The Office of the Court Administrator then recommended that respondent Judge be fined in the amount of P5,000.00, with a stern warning that a repetition of the same or similar acts in the future shall be dealt with more severely.

We agree with, and adopt as our own, the foregoing evaluation of the Office of the Court Administrator. However, its recommended administrative penalty is too light. Respondent Judge did not merely fail to perform a duty, he deliberately refused to do so. His “neglect” of duty then was deliberate and, therefore, gross, which also constituted a conduct prejudicial to the best interest of the service. He knew of the existence of the criminal case in December of 1991, through the private prosecutor’s manifestation. He should have known it earlier because as a new judge of the court he was expected, at the very least, to require the clerk of court to make an inventory of the cases or submit a report of the status of pending cases. Thus, if he personally believed that he could not decide the case because it was heard by Judge Bantolo -- which, of course, is not an acceptable excuse -- he should have formally communicated with us through the Office of the Court Administrator to inform us of his predicament and of his position on the matter and to seek appropriate relief. He did not. Worse, he even had the nerve to insist in his comment that he “honestly” believed that Judge Bantolo must be the one to decide the case and to arrogantly tell this Court that he would so decide only if told to do so. And he did, only after he received the letter of 7 September 1995 of Deputy Court Administrator Abesamis.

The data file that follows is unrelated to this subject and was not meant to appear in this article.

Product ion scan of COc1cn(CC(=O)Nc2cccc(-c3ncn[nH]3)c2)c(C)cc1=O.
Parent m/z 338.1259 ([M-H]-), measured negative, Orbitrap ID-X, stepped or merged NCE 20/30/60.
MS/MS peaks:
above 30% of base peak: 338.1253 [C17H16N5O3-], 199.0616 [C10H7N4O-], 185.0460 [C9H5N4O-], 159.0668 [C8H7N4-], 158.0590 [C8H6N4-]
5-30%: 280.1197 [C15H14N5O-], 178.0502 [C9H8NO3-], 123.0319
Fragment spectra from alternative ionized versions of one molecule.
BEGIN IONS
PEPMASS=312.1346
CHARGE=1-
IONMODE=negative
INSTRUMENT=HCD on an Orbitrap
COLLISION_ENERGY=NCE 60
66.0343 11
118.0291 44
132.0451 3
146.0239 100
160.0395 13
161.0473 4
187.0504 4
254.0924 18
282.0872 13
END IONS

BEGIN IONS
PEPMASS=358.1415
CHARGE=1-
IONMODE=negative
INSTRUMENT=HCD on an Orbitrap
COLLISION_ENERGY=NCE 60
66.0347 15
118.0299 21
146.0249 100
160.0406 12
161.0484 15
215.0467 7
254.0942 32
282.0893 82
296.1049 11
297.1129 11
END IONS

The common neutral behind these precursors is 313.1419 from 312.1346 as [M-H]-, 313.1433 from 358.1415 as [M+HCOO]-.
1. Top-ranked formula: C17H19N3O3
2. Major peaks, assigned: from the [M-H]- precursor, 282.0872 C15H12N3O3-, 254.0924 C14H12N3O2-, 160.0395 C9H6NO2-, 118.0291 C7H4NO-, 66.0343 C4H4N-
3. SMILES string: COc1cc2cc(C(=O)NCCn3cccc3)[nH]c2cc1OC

The penalty then must be higher than as recommended. A fine of P8,000.00 is reasonable under the circumstances.

WHEREFORE, we hold responsible Judge Deogracias K. Del Rosario guilty of gross neglect of duty and conduct prejudicial to the best interest of the service and he is hereby sentenced to pay a FINE of Eight Thousand Pesos (P8,000.00), payable within five (5) days from receipt of a copy of this decision, and WARNED that his commission of the same or similar acts in the future will be dealt with more severely.

Let a copy of this decision be attached to the record of respondent Judge in this Court.

Narvasa, C.J., (Chairman), Melo, Francisco, and Panganiban, JJ., concur.